Irish in the land of Oz

The reappearance in print of Patrick O’Farrell’s The Irish in Australiaserves to remind us of the enormous impact that Irish migration has had on the development of modern Australia, explains Limerick-based historian Ruán O’Donnell

APPROXIMATELY ONE third of the convict and free-settler emigrants to the British colony of New South Wales were Irish born.

Irishmen were well represented in the First Fleet which arrived in New South Wales from England in January 1788 with Offaly’s captain David Collins and John White holding the important positions of judge advocate and chief physician respectively in the inaugural colonial administration.

Irish convicts who had been sentenced in England and their marine guards were also landed in 1788 and the proportion of their countrymen in the colony increased rapidly from 1791 when the first transport, the Queen, reached Australia from Cobh, Co. Cork.

The mass deportation of Defenders and United Irishmen to the colony between 1793 and 1805 introduced a substantial community of experienced republican revolutionaries whose plots and uprisings created considerable ferment in 1800.

The Castle Hill rising of March 1804 was overwhelmingly an Irish affair and led to the first declaration of martial law in Australia.

The comparatively benign tenure of governor Lachlan Macquarie facilitated the assimilation of the disaffected Irish after 1810. By then ex-United Irishmen William Redfern of Belfast and James Meehan of Offaly played vital roles in developing health care and surveying the expanding Australian colonies.

The final defeat of Napoleonic France in 1815 lessened the perceived danger of Franco-Irish seditious collaboration in Australia.

As the major phase of convictism drew to a close in 1853, in part spurred by Irish-Australian lobbying, the continued immigration of Irish families maintained a strong sense of ethnic identity. Some 90,000 Irish emigrants arrived in New South Wales between 1836 and 1886 while others went to the newer state territories of Victoria, Queensland, South Australia, Western Australia and Tasmania (then known as Van Diemen’s Land). Tipperary man Ned Ryan, transported for attacking a police barracks in 1815, reputedly amassed around 250,000 acres in south eastern New South Wales.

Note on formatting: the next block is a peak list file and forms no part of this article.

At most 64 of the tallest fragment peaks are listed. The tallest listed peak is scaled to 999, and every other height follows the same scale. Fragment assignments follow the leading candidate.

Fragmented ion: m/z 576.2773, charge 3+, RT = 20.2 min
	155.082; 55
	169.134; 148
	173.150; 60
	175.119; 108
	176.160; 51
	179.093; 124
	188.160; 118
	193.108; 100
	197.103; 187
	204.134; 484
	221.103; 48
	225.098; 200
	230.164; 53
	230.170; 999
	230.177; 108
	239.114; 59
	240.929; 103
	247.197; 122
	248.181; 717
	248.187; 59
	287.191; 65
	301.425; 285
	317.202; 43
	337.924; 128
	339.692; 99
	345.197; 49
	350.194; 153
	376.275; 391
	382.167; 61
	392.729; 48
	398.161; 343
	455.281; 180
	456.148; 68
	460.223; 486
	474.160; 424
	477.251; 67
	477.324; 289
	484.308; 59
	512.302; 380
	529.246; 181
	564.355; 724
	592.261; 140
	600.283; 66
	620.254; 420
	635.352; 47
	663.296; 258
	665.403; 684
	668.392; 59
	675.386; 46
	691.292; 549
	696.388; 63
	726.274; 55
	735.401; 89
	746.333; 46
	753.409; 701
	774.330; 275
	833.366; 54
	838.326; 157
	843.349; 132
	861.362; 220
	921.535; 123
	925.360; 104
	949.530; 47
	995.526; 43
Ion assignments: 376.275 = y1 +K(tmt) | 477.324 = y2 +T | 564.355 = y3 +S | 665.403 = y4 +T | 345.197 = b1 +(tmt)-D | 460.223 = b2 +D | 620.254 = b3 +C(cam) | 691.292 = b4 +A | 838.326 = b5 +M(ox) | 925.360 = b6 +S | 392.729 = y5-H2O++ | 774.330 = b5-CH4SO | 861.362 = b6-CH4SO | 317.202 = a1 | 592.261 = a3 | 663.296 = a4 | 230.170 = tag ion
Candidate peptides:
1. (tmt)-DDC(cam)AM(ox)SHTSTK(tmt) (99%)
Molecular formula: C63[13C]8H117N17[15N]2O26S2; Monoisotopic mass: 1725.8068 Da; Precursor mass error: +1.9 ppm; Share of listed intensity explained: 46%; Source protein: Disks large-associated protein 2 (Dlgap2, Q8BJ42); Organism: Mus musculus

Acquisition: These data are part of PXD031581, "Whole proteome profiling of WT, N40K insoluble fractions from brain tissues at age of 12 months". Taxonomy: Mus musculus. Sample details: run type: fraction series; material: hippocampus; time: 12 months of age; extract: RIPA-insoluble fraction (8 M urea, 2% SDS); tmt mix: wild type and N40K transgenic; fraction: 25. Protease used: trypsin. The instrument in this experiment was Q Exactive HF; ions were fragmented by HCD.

The extent and pace of the late 19th century influx owed much to the discovery of gold, the availability of affordable land and generally good employment prospects. Almost 400,000 Irish emigrated to Australia and New Zealand between 1850 and 1921.

The distinctive contribution of the Irish in Australia took many forms, not least the creation of a sizeable Catholic community and the adoption of a variant of Gaelic Football as a major sporting code.

Trade unions and the political fronts of the labour movement were also heavily indebted to Irish migrants and their descendants who were well represented at every level of colonial society. Irish miners at Ballarat goldfield, Victoria, were the focal point of a highly significant and violent protest in 1854 at the Eureka Stockade.

The stand against perceived administrative injustice and incompetence found an articulate figurehead in Laois man Peter Lalor, the brother of Land League proto-socialist James Fintan Lalor. Lalor subsequently became Speaker of the Victorian assembly.

The Irish community and its allies collected the huge sum of £95,000 for famine relief in Ireland in 1880 and the profusion of Irish cultural, religious and political organisations mirrored that of the North American experience.

The massive Patriots’ Memorial in Sydney’s Waverley Cemetery commemorated the ‘men of ‘98’ from 1900, and later, republicans who died in the 1916 Easter rising and republican prisoner hunger strike of 1981.

Between the 1880s and 1914 the Irish community in Sydney and Melbourne offered strong moral support within the British empire for the campaign to obtain home rule in their native country. The onset of thr first world war in 1914 and the repercussions of the 1916 rising lessened direct Irish-Australian input, although such revolutionary bodies as the Irish Republican Brotherhood maintained a presence in Australia.

The percentage of Irish born settlers in Australia dropped after 1945 owing to a relaxation of restrictions on non-English speaking applicants and other domestic and international factors. However, substantial numbers entered the country throughout the 1950s and 1980s.

Relations between the Irish and Australian governments further improved in the 1990s and Australia remains a major destination for Irish visitors and emigrants. Notable Irish-Australians include Australian Labour Party prime ministers John Curtin, Joseph Benedict, ‘Ben’ Chifley, Jim Scullin and Paul Keating.

However, there is no aspect of Australian life in which those of Irish extraction are not well represented.

The most accessible, if poorly referenced, account of the subject is Patrick O’Farrell’s The Irish in Australia, which has just been republished by Cork University Press. While O’Farrell, one of the key progenitors of the discredited revisionist movement in Irish history, has been superseded in terms of the history of the Irish in the early colonial period, his account of their later social progress remains the best in print.

Ruán O’Donnell lectures in history at the University of Limerick. The Irish in Australia by Patrick O’Farrell is published by Cork University Press priced £17.13 pbk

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This document was last modified by David Granville on 2002-10-03 15:55:14.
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